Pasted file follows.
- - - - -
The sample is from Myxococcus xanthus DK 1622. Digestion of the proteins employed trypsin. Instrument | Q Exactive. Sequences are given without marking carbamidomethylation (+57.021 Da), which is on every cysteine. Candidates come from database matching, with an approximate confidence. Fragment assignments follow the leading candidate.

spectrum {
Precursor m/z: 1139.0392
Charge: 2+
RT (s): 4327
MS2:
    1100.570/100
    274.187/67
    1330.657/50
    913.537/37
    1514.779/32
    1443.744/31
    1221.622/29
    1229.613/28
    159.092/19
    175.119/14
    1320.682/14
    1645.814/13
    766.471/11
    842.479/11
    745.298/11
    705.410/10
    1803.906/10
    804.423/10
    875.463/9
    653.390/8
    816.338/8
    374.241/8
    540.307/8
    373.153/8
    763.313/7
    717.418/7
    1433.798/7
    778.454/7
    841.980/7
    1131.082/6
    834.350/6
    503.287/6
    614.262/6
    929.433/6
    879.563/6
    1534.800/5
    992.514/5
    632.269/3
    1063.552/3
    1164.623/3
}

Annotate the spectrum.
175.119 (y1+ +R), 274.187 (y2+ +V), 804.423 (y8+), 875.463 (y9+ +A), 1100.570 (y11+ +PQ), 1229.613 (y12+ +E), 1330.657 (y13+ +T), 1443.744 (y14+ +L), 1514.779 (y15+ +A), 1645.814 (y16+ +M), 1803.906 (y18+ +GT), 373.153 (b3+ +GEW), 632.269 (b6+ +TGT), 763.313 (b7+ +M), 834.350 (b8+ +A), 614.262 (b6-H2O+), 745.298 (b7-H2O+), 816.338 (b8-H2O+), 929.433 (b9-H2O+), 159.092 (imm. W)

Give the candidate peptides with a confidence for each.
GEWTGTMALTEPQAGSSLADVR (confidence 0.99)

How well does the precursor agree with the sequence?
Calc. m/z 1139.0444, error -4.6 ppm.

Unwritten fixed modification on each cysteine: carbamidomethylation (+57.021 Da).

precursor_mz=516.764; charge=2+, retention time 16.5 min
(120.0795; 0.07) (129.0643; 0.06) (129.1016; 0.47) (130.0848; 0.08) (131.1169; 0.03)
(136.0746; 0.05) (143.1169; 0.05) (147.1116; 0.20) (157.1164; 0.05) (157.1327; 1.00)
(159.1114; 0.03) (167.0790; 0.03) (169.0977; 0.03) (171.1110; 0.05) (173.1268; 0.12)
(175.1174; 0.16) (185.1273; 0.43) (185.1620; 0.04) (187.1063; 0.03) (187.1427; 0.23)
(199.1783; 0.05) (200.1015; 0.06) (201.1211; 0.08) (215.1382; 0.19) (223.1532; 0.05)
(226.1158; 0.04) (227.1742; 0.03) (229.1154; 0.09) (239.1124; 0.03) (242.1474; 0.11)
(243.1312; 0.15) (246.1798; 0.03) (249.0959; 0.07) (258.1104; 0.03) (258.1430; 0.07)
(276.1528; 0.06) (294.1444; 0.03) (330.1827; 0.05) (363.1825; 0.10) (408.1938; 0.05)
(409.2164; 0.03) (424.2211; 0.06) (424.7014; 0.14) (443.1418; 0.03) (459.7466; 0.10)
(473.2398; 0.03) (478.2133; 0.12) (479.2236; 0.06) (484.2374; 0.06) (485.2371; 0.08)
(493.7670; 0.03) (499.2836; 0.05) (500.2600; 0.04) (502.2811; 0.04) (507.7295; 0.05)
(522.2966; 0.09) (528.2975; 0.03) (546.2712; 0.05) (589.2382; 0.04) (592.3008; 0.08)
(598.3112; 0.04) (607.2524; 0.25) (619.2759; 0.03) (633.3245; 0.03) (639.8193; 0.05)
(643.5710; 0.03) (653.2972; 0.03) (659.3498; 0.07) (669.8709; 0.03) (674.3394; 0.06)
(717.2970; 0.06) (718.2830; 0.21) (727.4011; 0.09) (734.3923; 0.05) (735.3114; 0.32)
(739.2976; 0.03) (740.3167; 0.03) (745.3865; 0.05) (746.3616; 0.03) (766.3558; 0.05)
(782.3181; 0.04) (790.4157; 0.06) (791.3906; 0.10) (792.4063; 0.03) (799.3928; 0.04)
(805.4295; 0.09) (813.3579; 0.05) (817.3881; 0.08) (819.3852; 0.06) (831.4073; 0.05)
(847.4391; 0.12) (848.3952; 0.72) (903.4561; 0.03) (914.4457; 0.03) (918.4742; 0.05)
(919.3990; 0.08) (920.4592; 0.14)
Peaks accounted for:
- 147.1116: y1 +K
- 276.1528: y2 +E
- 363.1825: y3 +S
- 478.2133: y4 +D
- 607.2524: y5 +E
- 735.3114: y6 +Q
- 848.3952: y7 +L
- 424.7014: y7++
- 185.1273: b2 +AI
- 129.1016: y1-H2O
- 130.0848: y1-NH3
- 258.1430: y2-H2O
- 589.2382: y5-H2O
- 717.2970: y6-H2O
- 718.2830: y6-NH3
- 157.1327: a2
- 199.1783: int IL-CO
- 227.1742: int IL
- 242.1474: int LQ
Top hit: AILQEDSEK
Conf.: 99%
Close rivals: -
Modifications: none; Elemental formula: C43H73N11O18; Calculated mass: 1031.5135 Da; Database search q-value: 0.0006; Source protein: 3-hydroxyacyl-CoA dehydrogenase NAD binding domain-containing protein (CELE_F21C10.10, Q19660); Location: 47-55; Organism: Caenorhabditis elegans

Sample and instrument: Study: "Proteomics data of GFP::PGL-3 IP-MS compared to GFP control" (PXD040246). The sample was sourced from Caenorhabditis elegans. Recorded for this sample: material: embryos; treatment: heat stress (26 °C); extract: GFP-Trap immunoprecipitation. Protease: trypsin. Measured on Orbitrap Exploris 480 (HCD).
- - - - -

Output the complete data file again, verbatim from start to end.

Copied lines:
The sample is from Myxococcus xanthus DK 1622. Digestion of the proteins employed trypsin. Instrument | Q Exactive. Sequences are given without marking carbamidomethylation (+57.021 Da), which is on every cysteine. Candidates come from database matching, with an approximate confidence. Fragment assignments follow the leading candidate.

spectrum {
Precursor m/z: 1139.0392
Charge: 2+
RT (s): 4327
MS2:
    1100.570/100
    274.187/67
    1330.657/50
    913.537/37
    1514.779/32
    1443.744/31
    1221.622/29
    1229.613/28
    159.092/19
    175.119/14
    1320.682/14
    1645.814/13
    766.471/11
    842.479/11
    745.298/11
    705.410/10
    1803.906/10
    804.423/10
    875.463/9
    653.390/8
    816.338/8
    374.241/8
    540.307/8
    373.153/8
    763.313/7
    717.418/7
    1433.798/7
    778.454/7
    841.980/7
    1131.082/6
    834.350/6
    503.287/6
    614.262/6
    929.433/6
    879.563/6
    1534.800/5
    992.514/5
    632.269/3
    1063.552/3
    1164.623/3
}

Annotate the spectrum.
175.119 (y1+ +R), 274.187 (y2+ +V), 804.423 (y8+), 875.463 (y9+ +A), 1100.570 (y11+ +PQ), 1229.613 (y12+ +E), 1330.657 (y13+ +T), 1443.744 (y14+ +L), 1514.779 (y15+ +A), 1645.814 (y16+ +M), 1803.906 (y18+ +GT), 373.153 (b3+ +GEW), 632.269 (b6+ +TGT), 763.313 (b7+ +M), 834.350 (b8+ +A), 614.262 (b6-H2O+), 745.298 (b7-H2O+), 816.338 (b8-H2O+), 929.433 (b9-H2O+), 159.092 (imm. W)

Give the candidate peptides with a confidence for each.
GEWTGTMALTEPQAGSSLADVR (confidence 0.99)

How well does the precursor agree with the sequence?
Calc. m/z 1139.0444, error -4.6 ppm.

Unwritten fixed modification on each cysteine: carbamidomethylation (+57.021 Da).

precursor_mz=516.764; charge=2+, retention time 16.5 min
(120.0795; 0.07) (129.0643; 0.06) (129.1016; 0.47) (130.0848; 0.08) (131.1169; 0.03)
(136.0746; 0.05) (143.1169; 0.05) (147.1116; 0.20) (157.1164; 0.05) (157.1327; 1.00)
(159.1114; 0.03) (167.0790; 0.03) (169.0977; 0.03) (171.1110; 0.05) (173.1268; 0.12)
(175.1174; 0.16) (185.1273; 0.43) (185.1620; 0.04) (187.1063; 0.03) (187.1427; 0.23)
(199.1783; 0.05) (200.1015; 0.06) (201.1211; 0.08) (215.1382; 0.19) (223.1532; 0.05)
(226.1158; 0.04) (227.1742; 0.03) (229.1154; 0.09) (239.1124; 0.03) (242.1474; 0.11)
(243.1312; 0.15) (246.1798; 0.03) (249.0959; 0.07) (258.1104; 0.03) (258.1430; 0.07)
(276.1528; 0.06) (294.1444; 0.03) (330.1827; 0.05) (363.1825; 0.10) (408.1938; 0.05)
(409.2164; 0.03) (424.2211; 0.06) (424.7014; 0.14) (443.1418; 0.03) (459.7466; 0.10)
(473.2398; 0.03) (478.2133; 0.12) (479.2236; 0.06) (484.2374; 0.06) (485.2371; 0.08)
(493.7670; 0.03) (499.2836; 0.05) (500.2600; 0.04) (502.2811; 0.04) (507.7295; 0.05)
(522.2966; 0.09) (528.2975; 0.03) (546.2712; 0.05) (589.2382; 0.04) (592.3008; 0.08)
(598.3112; 0.04) (607.2524; 0.25) (619.2759; 0.03) (633.3245; 0.03) (639.8193; 0.05)
(643.5710; 0.03) (653.2972; 0.03) (659.3498; 0.07) (669.8709; 0.03) (674.3394; 0.06)
(717.2970; 0.06) (718.2830; 0.21) (727.4011; 0.09) (734.3923; 0.05) (735.3114; 0.32)
(739.2976; 0.03) (740.3167; 0.03) (745.3865; 0.05) (746.3616; 0.03) (766.3558; 0.05)
(782.3181; 0.04) (790.4157; 0.06) (791.3906; 0.10) (792.4063; 0.03) (799.3928; 0.04)
(805.4295; 0.09) (813.3579; 0.05) (817.3881; 0.08) (819.3852; 0.06) (831.4073; 0.05)
(847.4391; 0.12) (848.3952; 0.72) (903.4561; 0.03) (914.4457; 0.03) (918.4742; 0.05)
(919.3990; 0.08) (920.4592; 0.14)
Peaks accounted for:
- 147.1116: y1 +K
- 276.1528: y2 +E
- 363.1825: y3 +S
- 478.2133: y4 +D
- 607.2524: y5 +E
- 735.3114: y6 +Q
- 848.3952: y7 +L
- 424.7014: y7++
- 185.1273: b2 +AI
- 129.1016: y1-H2O
- 130.0848: y1-NH3
- 258.1430: y2-H2O
- 589.2382: y5-H2O
- 717.2970: y6-H2O
- 718.2830: y6-NH3
- 157.1327: a2
- 199.1783: int IL-CO
- 227.1742: int IL
- 242.1474: int LQ
Top hit: AILQEDSEK
Conf.: 99%
Close rivals: -
Modifications: none; Elemental formula: C43H73N11O18; Calculated mass: 1031.5135 Da; Database search q-value: 0.0006; Source protein: 3-hydroxyacyl-CoA dehydrogenase NAD binding domain-containing protein (CELE_F21C10.10, Q19660); Location: 47-55; Organism: Caenorhabditis elegans

Sample and instrument: Study: "Proteomics data of GFP::PGL-3 IP-MS compared to GFP control" (PXD040246). The sample was sourced from Caenorhabditis elegans. Recorded for this sample: material: embryos; treatment: heat stress (26 °C); extract: GFP-Trap immunoprecipitation. Protease: trypsin. Measured on Orbitrap Exploris 480 (HCD).